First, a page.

A few more examples, out of many that could be recited, should suffice: In 1993 Sheikh al-Tamimi, then the leader of Islamic Jihad, was publicly quoted as saying, “I pray that Allah may tear apart America just as the Soviet Union was torn apart.”9 For his part, Sheikh Abdel-Rahman made many tapes for his followers in which he called the US a “den of evil and fornication”.10 More recently Osama bin Laden called the US “the head of the snake”. Besides the bombings of the US embassies in Tanzania and Kenya on August 7, 1998 which left 257 dead, Osama bin Laden is perhaps best known in the West for his February 23, 1998 fatwa or religious decree calling for Muslims worldwide to kill Americans and their allies – civilians and military – wherever and whenever they can find them. “This is an individual duty for every Muslim” and “is in accordance with the words of Almighty God,” stated bin Laden as part of his decree.

Even the Palestinian Authority has gotten into the act. On July 22, 1997 The Wall Street Journal carried an excerpt of a July 11th sermon of Palestinian Authority Mufti Ikrama Sabri (an Arafat appointee, noted the Journal) at the al Aqsa Mosque in Jerusalem. Sabri publicly prayed in part: “Oh Allah, destroy America, for she is ruled by Zionist Jews…Allah will paint the White House black!”11 At the time Arafat’s appointee was publicly praying for the literal destruction of the United States and its historic symbol, the White House, American taxpayers were providing Arafat’s organization with millions of dollars in aid as part of the Clinton Administration’s efforts to buy peace in the Middle East.



There are several reasons for the Muslim fundamentalist world’s hatred of the West. First of all, as a puritanical movement aspiring to return Islamic society to the early days of the faith, Islamic fundamentalism by definition is hostile to any outside influence that makes the achievement of that objective harder to attain. The world has become smaller with the advent of the Internet and the World Wide Web, the globalization of trade and the ease with which non-Western populations are able to access Western music, movies, theater, literature, television shows and so forth. These developments are taken as a serious cultural threat by fundamentalist leaders who have called the Western cultural onslaught “Westoxification”. Hence, we see vigorous efforts in many traditional Islamic countries to confiscate and destroy satellite dishes and radios as a way to prevent ordinary Muslim citizens from being exposed to Western culture and the free expression of ideas.

Hatred of the West also springs from feelings of jealousy, resentment and insecurity, and an inclination at times to blame others for one’s own problems.12 If the fundamentalists are living and governing according to God’s law as they believe, then why, might they ask, is their civilization less advanced, their military less powerful, their people less healthy and less wealthy than the infidels living in the West? This is a source of great consternation and embarrassment to the fundamentalists. The fundamentalists view themselves as the heirs of the ancient Arabic Empire founded by the Prophet, and they are acutely conscious of their failure to live up to that grand inheritance. They are also painfully aware of the fact that the material, scientific, political, military and technological achievements of Western civilization dwarf the achievements of their own Islamic civilization in the modern age. Instead of blaming themselves, at some level they blame America and the West for reminding them of their own failings. The unqualified triumph of the West in defeating the Soviet Union in a virtually bloodless fight only adds to the pressure the fundamentalists feel either to define an alternative Islamic world order or be forced to fall in line with Western values and political and economic ideals.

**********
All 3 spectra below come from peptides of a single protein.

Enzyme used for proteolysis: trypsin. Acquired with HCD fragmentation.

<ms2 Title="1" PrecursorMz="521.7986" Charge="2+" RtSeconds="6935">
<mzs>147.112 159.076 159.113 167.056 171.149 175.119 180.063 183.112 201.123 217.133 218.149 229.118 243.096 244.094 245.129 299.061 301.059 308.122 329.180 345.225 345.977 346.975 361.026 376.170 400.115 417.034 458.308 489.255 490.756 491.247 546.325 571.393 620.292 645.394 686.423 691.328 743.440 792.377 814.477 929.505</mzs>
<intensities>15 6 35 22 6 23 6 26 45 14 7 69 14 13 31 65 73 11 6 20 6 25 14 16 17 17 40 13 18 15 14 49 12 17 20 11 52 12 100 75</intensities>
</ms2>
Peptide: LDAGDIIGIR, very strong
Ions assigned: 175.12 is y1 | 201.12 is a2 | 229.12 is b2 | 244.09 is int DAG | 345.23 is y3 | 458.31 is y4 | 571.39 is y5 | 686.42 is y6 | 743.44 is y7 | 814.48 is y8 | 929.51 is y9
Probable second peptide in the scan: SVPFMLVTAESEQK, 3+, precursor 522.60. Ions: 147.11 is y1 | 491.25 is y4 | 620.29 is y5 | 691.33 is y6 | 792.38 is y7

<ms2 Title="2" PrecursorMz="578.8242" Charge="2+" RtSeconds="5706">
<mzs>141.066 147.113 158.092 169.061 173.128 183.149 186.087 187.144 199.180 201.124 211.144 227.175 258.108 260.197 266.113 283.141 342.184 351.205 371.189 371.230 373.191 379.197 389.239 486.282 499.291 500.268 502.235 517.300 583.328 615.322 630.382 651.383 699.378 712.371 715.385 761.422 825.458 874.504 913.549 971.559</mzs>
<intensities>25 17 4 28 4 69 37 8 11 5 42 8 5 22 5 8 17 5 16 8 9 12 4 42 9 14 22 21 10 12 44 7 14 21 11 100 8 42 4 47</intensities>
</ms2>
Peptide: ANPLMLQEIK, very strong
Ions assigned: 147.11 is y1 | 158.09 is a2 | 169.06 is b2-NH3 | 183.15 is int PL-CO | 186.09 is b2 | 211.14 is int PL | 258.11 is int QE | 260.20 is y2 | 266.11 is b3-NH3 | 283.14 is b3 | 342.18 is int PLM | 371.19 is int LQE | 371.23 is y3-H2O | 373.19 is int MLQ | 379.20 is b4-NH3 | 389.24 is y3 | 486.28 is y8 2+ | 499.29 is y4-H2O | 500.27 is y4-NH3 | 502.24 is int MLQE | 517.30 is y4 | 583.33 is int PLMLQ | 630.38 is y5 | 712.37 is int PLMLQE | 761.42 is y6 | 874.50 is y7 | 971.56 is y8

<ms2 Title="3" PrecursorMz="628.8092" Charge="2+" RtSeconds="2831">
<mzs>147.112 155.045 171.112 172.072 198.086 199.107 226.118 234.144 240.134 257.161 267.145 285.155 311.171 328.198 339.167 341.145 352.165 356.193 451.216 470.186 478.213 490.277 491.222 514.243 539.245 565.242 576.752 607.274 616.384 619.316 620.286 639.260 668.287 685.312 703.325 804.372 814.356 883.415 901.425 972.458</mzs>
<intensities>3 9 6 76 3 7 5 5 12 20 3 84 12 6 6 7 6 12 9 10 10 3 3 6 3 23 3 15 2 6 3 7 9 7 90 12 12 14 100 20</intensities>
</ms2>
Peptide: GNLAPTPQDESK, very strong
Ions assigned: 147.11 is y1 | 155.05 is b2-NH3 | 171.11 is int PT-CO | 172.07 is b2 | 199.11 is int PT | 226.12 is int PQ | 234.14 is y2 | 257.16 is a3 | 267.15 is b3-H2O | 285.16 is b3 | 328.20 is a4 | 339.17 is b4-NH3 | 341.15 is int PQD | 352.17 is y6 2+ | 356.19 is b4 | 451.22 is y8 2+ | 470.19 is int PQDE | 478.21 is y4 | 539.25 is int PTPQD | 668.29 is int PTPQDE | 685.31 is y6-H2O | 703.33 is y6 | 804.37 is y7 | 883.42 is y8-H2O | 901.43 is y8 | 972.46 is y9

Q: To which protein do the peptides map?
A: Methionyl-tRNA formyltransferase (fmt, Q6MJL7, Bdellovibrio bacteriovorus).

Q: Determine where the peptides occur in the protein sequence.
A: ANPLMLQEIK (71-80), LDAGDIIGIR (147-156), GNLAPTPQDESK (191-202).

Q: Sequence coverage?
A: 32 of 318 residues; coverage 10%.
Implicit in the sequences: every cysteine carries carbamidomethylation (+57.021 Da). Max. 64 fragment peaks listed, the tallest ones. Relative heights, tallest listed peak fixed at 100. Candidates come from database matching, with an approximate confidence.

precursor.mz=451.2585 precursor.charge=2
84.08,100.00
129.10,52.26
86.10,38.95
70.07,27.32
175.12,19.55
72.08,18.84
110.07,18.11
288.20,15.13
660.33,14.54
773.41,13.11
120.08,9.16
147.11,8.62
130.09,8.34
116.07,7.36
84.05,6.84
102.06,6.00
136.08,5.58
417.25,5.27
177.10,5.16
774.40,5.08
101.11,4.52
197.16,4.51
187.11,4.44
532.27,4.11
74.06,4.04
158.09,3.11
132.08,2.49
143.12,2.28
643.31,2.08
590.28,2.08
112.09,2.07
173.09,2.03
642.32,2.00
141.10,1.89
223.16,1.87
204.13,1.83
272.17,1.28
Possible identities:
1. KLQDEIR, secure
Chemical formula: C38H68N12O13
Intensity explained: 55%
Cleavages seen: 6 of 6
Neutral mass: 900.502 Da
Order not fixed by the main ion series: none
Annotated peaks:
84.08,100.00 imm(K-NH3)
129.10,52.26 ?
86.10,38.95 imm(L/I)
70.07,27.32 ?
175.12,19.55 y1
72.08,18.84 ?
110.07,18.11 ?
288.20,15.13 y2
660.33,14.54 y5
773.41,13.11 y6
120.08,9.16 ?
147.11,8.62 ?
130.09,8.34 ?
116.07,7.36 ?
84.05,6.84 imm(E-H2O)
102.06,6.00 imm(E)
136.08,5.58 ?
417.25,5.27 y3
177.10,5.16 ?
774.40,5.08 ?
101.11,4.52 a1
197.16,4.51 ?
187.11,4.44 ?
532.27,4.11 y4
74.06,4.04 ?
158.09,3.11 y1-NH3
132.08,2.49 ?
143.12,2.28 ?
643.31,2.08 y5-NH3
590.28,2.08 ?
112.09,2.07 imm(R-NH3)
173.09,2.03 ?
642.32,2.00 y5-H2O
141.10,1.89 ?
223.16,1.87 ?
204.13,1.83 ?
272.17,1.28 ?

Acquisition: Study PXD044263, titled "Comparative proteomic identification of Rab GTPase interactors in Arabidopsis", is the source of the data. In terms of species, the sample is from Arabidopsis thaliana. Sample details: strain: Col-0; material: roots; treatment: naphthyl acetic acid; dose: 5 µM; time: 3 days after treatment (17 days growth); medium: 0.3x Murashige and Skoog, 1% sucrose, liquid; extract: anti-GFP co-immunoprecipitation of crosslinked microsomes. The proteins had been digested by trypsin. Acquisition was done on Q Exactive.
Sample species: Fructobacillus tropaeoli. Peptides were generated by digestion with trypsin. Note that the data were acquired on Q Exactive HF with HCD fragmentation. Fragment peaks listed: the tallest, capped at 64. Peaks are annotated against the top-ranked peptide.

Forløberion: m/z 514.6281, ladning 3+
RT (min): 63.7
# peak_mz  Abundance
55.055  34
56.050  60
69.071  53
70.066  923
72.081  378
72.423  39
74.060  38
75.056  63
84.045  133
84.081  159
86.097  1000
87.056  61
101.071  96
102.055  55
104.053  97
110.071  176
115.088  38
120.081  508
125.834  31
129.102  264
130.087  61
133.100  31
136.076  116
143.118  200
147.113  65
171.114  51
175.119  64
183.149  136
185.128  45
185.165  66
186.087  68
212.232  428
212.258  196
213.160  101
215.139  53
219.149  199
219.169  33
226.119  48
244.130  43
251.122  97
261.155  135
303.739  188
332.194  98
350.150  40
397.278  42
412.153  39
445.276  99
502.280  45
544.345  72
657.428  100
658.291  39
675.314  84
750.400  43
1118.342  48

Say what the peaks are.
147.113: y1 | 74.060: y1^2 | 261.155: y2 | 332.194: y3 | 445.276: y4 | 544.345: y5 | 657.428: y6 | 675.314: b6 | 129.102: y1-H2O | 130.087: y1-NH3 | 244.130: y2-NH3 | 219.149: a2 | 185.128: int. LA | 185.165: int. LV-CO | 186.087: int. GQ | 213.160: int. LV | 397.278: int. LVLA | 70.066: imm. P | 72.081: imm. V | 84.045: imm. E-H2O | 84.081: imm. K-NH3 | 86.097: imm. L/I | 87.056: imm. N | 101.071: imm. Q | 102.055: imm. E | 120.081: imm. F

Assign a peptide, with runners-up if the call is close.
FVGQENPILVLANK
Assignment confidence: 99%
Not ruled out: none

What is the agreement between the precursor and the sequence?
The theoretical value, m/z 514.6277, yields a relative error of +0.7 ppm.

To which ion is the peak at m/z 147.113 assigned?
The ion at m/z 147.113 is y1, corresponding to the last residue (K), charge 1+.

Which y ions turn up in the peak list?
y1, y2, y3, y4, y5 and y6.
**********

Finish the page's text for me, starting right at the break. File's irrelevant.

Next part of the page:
Fundamentalists, of course, take their hatreds and insecurities to extreme and unprecedented levels. They want to do more than simply expunge Western influences from their own societies and define their own alternative Islamic political order. These groups and governments have declared a rhetorical as well as a literal war on America and its allies. As L. Paul Bremer, former head of the United States State Department’s Office of Counterterrorism, has stated:

The agenda of these people [Muslim fundamentalists] is to attack us for what we are... They don’t like American culture, our movies, pornography, women, etc. It’s something very hard for Americans who live in a multi-cultured and secular society to understand.13

Unlike the IRA or the Basque separatists, the Muslim fundamentalists aren’t seeking merely the transfer of territory or the release of political prisoners. Nor is it America’s longstanding record of friendly relations with Israel which alone make it a prime fundamentalist target. The stark and simple fact is the fundamentalists hate Americans (and other Westerners) for who we are and therefore, there is nothing we can do, no cognizable demands we could ever satisfy, short of stepping into a cultural gas chamber that would ever satisfy the essential demands of the Muslim fundamentalists.